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Shelly Gray strums the guitar as background music March 17 for people leaving a funeral at St. Elizabeth Ann Seton Church in Omaha. PHOTO BY LISA SPELLMAN FOR THE CATHOLIC VOICE

Parishioner strikes chord in music, other ministries

“You have the voice of an angel, thank you for singing today,” a parishioner called out as he left the sanctuary at St. Elizabeth Ann Seton Church in Omaha after a recent funeral.
 
Shelly Gray, who was getting ready to put her guitar away, smiled in his direction.
 
Gray, 60, said she often plays her guitar or the piano and sings at funerals and weddings, or during Mass, as well as at Rite of Christian Initiation of Adults (RCIA) retreats, among other occasions. An Omaha native who converted to the Catholic faith in 1981, Gray is so immersed in the parish she joined in 1994 that she also serves as president of the pastoral council, is one of eight co-leaders in the RCIA program she has been part of for 20 years, and serves on the liturgy and vocations committees.
 
Gray, who has been blind since shortly after birth, also is a member of the Secular Franciscan Order in Omaha, and she recently added another role: member of a newly-formed advisory group for the Xavier Society for the Blind, the national Catholic lending library for the blind based in New York City.
 
She relishes the opportunity to do something more in God’s service.
 
Gray said she was born 27 weeks premature and weighed just two pounds. The oxygen she received right after birth destroyed the optic nerves in both of her eyes, she said. Later as a child, she developed glaucoma in both eyes and eventually they were removed.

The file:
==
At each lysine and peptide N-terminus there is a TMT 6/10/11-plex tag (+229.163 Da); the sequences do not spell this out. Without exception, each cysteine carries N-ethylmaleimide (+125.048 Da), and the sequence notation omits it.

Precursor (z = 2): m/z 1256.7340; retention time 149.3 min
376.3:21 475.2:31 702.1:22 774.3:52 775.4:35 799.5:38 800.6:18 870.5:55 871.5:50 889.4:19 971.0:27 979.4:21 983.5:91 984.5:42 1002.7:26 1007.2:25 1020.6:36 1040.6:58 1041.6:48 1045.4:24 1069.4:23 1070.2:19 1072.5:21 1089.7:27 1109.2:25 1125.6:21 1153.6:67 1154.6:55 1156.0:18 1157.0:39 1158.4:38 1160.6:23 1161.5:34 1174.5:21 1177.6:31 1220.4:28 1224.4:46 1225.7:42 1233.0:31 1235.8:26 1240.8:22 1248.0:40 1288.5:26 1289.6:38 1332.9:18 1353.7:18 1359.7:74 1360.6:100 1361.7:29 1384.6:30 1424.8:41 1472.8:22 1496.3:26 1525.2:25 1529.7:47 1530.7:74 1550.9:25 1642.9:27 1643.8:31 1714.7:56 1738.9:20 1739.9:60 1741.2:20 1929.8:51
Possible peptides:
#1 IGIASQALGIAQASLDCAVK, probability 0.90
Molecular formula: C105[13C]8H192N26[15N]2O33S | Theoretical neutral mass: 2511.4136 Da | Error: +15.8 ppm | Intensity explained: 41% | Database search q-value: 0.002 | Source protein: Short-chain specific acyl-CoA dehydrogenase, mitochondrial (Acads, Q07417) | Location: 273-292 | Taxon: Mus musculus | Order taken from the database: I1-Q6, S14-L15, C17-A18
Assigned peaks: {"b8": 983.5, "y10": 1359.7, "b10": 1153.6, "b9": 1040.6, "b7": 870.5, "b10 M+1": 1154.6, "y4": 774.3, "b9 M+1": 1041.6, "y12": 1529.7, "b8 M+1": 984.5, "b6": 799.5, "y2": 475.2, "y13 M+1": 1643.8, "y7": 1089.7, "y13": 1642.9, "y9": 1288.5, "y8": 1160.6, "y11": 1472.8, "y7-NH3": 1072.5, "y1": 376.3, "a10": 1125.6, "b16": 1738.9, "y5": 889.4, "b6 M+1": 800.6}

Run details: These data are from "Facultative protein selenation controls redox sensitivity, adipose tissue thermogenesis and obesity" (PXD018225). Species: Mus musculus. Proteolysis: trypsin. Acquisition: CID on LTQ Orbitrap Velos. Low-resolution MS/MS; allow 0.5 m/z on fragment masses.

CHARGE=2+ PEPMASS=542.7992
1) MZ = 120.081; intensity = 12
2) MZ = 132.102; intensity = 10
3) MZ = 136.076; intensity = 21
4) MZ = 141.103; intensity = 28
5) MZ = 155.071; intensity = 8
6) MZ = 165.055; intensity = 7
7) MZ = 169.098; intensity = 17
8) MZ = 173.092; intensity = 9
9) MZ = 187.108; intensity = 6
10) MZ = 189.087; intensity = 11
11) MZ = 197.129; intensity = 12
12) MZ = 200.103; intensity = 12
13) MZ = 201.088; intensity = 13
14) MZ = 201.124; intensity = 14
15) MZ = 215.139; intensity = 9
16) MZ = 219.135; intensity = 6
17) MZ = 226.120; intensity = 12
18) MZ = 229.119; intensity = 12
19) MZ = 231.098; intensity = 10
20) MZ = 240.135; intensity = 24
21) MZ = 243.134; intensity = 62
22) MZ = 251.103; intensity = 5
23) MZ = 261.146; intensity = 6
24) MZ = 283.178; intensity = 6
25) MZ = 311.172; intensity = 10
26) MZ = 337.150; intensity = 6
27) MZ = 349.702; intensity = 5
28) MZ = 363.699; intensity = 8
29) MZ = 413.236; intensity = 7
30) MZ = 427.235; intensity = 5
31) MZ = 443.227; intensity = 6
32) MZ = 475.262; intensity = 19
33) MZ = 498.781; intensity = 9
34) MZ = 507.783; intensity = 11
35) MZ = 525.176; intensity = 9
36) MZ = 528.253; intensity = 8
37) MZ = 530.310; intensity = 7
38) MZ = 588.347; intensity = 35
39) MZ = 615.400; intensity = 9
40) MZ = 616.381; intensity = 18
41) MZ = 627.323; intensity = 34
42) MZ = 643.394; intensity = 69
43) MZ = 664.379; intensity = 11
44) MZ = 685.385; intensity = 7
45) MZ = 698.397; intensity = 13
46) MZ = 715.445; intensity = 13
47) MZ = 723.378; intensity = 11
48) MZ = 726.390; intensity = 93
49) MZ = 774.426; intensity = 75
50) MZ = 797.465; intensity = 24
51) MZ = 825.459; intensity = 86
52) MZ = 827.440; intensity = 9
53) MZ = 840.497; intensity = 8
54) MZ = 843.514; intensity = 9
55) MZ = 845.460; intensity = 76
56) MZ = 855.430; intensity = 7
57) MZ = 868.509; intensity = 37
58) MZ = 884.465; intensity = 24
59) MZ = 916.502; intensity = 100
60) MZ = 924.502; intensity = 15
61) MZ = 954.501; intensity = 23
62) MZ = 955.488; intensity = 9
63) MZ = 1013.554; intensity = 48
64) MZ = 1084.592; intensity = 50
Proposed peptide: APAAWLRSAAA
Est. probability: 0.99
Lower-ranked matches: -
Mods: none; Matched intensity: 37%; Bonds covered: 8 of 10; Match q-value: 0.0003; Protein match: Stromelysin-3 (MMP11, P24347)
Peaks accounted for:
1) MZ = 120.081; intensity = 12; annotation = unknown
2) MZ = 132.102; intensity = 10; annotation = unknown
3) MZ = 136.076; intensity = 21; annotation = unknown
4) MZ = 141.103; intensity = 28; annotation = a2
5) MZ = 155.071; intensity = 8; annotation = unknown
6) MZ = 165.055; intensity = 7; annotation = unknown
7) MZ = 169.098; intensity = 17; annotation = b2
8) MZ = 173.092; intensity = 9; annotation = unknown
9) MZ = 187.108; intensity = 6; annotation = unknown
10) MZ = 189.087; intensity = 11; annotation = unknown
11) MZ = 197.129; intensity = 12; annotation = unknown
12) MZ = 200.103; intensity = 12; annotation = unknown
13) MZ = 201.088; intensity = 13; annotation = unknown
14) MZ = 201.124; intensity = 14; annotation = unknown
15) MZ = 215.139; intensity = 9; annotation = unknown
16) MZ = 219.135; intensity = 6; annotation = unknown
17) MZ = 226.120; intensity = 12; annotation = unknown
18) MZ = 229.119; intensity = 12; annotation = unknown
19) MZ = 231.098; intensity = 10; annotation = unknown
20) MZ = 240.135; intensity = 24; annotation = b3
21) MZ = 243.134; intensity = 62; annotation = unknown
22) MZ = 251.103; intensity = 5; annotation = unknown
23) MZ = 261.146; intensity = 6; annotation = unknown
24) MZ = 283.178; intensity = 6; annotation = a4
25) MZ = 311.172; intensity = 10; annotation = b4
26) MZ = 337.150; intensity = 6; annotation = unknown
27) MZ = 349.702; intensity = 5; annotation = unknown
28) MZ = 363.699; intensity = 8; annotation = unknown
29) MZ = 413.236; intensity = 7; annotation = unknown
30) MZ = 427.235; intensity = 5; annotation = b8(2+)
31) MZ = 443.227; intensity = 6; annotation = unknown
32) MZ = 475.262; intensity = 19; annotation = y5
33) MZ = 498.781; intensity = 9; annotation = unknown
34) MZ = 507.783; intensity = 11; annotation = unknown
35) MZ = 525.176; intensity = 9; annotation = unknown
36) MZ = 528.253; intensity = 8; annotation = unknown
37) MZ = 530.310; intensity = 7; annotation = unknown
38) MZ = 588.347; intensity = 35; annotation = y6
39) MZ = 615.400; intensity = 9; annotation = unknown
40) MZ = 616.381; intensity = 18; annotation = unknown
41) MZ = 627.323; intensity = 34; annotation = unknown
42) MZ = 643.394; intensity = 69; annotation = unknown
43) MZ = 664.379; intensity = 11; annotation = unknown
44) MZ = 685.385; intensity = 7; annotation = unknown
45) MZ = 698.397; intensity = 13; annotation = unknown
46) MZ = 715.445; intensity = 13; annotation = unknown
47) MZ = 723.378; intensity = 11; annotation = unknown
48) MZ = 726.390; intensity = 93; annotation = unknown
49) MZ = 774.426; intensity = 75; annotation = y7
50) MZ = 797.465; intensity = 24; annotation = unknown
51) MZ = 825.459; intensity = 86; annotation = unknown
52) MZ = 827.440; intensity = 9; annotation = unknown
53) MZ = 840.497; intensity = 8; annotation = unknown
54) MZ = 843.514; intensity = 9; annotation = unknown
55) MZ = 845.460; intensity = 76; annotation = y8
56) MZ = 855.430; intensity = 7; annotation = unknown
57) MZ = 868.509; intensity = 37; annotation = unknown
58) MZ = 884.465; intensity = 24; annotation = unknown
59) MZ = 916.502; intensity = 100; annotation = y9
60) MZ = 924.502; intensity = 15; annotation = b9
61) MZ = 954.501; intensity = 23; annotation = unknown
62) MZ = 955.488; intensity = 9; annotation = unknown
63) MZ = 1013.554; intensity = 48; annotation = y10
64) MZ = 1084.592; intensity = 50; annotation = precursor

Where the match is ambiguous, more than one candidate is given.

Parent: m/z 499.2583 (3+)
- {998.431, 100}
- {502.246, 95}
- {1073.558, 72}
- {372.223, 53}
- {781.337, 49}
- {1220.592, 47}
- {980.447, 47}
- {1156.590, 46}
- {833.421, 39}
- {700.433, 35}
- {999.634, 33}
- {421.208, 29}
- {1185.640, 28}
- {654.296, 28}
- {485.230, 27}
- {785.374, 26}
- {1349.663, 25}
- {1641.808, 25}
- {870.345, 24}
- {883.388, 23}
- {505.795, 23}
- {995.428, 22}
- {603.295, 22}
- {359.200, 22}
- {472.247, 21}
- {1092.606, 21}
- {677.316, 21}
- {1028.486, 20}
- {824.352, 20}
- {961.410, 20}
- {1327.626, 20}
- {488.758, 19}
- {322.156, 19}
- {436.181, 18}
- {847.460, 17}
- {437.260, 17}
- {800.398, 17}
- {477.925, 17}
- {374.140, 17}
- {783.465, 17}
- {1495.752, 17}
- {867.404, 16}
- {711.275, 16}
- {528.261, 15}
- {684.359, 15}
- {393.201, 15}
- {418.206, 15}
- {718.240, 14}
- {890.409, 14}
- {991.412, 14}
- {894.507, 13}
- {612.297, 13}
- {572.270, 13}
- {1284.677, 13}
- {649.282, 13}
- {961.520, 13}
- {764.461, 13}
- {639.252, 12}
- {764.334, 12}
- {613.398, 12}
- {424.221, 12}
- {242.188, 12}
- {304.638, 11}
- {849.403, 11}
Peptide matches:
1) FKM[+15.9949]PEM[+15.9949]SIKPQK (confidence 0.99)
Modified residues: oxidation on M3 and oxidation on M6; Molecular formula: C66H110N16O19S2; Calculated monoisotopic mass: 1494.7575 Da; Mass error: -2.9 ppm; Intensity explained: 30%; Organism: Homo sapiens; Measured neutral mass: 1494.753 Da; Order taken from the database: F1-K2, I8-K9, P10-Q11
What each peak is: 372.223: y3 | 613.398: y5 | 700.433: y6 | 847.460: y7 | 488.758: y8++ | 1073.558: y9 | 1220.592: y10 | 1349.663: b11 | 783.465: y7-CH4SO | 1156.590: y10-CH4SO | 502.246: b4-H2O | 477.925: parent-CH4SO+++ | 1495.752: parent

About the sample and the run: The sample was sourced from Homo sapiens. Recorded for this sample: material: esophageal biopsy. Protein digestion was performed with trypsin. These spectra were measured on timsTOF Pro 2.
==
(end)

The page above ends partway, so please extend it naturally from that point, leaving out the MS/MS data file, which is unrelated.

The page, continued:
Today she has artificial eyes.
 
Through it all Gray said God took care of her, heightening her other senses, gifting her with a love of music and singing, and giving her an interior strength.
 
“I had to figure out alternative ways of doing things, trusting that God would give me the grace I needed,” she said.
 
That’s just what she did when, after a very difficult marriage, Gray said she obtained an annulment and struck out on her own with her five children, always relying on her faith to guide her. 
 
Being blind, she said, is simply a cross she bears daily. It does not define her relationship with others or with God.
 
“I can see with my heart and soul and that’s what Jesus wants me to focus on,” she said.
 
Gray’s journey to joining the Xavier Society’s advisory council began when she submitted her name in response to an ad in the society’s newsletter. She is one of 10 people chosen from across the country to serve on the council; other members are from Arizona, Illinois, Florida and New York.
 
“We are very fortunate to have someone like Shelly serve on our advisory council,” said Malachy Fallon, the society’s executive director. 
 
Gray is certainly up to the task, said her pastor, Father Frank Baumert.
 
“She puts her whole heart and soul into everything she does,” he said. “The Xavier Society made a good choice when they appointed her to their council.”
 
An avid songwriter, Gray remembers learning to play the piano in the second grade and picking up the guitar on her own at 15 when she began to write music.
 
She often performs her original compositions during Mass after Communion, and as part of the parish’s Tre Ore service on Good Friday. 
 
“Her joyful heart is reflected in all those beautiful songs she has written,” said Joan Connor, a friend of 20 years and fellow RCIA leader at St. Elizabeth Ann Seton.
 
Connor said she has watched Gray impact other people’s lives through her music ministry, teaching and simply the way she encounters everyone she meets.
 
“She’s always reaching out to people in faith and with love,” Connor said.
 
Gray said she hopes her music ministry draws others closer to God. She also believes she gets just as much out of encountering others and sharing her faith as they do, “maybe even more.”
 
“The more we journey with others in faith, the more we grow as well,” she said.
 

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